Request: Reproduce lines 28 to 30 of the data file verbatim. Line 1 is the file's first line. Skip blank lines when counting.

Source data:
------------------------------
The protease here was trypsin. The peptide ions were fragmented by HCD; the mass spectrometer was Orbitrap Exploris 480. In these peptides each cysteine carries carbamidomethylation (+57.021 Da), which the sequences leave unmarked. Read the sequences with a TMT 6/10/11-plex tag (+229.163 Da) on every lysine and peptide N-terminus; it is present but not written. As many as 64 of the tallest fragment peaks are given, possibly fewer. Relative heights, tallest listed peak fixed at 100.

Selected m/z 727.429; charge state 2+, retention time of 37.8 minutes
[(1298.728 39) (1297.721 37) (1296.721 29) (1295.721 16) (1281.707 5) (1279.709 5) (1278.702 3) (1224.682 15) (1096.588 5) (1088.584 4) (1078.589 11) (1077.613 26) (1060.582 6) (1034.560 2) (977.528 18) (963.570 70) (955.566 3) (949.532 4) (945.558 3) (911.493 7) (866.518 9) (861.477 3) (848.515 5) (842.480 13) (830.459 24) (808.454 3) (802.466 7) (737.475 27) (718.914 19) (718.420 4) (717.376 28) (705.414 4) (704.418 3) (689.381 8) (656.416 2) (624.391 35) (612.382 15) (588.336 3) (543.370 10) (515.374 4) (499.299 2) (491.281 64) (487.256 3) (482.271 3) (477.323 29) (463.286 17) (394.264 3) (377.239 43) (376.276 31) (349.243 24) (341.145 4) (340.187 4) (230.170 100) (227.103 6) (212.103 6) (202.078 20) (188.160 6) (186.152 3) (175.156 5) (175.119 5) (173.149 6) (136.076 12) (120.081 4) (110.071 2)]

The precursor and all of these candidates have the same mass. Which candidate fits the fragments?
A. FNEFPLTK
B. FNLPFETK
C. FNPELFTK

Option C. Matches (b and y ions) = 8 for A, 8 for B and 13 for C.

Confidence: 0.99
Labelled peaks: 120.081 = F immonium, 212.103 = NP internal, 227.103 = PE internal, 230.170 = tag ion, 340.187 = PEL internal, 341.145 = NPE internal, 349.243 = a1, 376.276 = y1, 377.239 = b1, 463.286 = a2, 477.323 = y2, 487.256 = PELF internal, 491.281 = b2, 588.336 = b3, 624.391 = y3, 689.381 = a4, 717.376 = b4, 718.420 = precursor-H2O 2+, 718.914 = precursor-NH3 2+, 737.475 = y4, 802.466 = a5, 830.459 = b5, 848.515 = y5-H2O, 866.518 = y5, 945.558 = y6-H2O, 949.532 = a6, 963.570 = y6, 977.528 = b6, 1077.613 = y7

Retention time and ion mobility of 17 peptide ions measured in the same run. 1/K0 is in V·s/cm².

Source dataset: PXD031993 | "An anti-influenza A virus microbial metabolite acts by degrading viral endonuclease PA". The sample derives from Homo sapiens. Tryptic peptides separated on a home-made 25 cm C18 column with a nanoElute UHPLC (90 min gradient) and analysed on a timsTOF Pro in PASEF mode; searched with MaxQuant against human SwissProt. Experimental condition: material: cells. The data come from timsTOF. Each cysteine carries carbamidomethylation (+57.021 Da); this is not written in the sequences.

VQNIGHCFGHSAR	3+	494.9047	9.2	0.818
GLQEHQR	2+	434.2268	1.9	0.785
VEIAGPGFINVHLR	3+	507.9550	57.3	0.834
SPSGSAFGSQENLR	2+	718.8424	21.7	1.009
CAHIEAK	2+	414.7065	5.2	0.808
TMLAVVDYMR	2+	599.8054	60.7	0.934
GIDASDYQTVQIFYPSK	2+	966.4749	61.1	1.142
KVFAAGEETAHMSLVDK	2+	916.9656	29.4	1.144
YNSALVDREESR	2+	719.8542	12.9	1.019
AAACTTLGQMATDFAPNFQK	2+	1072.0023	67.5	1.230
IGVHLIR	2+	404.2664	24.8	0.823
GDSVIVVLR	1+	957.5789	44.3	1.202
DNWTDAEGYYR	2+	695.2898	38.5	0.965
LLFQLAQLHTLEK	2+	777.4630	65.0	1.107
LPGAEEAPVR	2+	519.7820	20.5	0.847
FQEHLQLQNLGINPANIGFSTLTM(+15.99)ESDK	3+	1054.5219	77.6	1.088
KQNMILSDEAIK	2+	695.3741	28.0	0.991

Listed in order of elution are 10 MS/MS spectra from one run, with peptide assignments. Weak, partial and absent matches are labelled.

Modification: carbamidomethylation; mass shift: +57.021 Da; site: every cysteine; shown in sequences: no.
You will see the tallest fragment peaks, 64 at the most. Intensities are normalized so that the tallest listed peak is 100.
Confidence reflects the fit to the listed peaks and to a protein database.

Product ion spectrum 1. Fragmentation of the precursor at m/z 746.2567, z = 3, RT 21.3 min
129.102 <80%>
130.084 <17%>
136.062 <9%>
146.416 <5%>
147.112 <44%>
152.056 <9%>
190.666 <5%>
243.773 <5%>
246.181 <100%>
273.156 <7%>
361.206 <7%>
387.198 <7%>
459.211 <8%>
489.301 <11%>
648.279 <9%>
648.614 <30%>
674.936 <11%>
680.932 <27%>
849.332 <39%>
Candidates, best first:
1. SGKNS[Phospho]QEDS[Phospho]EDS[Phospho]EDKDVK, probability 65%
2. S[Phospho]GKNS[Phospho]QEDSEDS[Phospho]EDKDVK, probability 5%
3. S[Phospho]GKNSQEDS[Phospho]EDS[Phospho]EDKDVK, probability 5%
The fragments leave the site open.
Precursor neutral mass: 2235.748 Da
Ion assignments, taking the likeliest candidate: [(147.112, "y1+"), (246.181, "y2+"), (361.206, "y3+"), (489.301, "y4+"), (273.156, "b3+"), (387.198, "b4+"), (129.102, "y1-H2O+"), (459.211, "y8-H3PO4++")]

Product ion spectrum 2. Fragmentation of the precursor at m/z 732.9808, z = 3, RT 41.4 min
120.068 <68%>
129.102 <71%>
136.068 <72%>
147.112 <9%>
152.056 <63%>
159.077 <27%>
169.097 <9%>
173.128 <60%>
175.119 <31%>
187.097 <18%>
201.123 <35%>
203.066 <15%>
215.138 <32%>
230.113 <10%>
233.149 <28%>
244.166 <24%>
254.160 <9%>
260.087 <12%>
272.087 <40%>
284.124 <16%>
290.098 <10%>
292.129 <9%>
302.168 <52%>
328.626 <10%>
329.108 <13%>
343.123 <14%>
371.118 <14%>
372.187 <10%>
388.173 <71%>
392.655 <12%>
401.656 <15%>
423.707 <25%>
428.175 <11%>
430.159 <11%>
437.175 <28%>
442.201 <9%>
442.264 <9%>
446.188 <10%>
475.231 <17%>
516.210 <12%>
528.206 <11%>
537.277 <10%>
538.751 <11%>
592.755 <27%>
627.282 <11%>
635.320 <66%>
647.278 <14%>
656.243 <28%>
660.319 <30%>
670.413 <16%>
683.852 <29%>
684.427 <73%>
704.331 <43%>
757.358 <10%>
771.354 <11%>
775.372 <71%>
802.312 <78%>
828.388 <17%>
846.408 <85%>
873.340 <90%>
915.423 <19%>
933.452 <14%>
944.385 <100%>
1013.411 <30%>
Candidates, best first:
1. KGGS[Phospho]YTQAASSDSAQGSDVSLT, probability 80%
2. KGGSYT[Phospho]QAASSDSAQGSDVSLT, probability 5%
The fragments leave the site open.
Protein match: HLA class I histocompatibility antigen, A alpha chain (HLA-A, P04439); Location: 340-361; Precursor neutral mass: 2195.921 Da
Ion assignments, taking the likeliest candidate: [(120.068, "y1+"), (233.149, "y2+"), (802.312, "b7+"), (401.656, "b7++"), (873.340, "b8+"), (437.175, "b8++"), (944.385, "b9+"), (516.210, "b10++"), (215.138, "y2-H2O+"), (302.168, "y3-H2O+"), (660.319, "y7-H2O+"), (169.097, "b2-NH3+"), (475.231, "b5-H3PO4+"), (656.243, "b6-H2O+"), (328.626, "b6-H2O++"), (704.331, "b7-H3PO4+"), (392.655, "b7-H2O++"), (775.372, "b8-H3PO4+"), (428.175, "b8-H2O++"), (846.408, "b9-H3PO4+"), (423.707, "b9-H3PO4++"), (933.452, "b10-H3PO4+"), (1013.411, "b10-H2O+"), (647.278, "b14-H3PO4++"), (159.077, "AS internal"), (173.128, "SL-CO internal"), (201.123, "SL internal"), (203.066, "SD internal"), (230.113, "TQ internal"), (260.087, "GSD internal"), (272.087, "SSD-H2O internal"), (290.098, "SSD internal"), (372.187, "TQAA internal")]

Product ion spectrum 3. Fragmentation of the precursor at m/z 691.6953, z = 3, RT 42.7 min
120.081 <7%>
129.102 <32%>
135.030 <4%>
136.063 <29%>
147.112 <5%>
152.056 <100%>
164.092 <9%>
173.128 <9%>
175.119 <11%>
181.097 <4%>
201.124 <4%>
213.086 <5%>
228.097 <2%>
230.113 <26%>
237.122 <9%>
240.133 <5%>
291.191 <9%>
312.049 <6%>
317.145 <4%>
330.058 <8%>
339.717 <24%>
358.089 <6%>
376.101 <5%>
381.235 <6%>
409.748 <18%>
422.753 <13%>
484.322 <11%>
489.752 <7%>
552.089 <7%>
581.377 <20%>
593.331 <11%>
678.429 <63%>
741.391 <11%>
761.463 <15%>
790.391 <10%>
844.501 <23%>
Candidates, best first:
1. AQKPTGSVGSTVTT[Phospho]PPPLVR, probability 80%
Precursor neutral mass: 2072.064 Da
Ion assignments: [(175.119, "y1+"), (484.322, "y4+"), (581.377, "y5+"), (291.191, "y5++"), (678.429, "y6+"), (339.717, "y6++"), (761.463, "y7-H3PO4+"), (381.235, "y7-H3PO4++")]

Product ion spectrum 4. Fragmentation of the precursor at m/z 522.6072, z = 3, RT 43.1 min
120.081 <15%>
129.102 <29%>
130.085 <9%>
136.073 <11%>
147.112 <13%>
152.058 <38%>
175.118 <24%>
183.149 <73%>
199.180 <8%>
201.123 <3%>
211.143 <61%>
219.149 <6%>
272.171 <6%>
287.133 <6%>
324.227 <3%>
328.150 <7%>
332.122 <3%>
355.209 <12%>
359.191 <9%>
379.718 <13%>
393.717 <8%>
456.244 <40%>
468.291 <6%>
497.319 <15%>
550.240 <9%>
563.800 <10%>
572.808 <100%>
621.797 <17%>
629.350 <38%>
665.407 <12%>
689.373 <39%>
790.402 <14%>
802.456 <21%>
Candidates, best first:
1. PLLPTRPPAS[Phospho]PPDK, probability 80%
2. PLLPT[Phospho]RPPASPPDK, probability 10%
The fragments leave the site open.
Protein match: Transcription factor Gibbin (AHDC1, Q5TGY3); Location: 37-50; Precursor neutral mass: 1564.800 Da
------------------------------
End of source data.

FQEHLQLQNLGINPANIGFSTLTM(+15.99)ESDK	3+	1054.5219	77.6	1.088
KQNMILSDEAIK	2+	695.3741	28.0	0.991

Listed in order of elution are 10 MS/MS spectra from one run, with peptide assignments. Weak, partial and absent matches are labelled.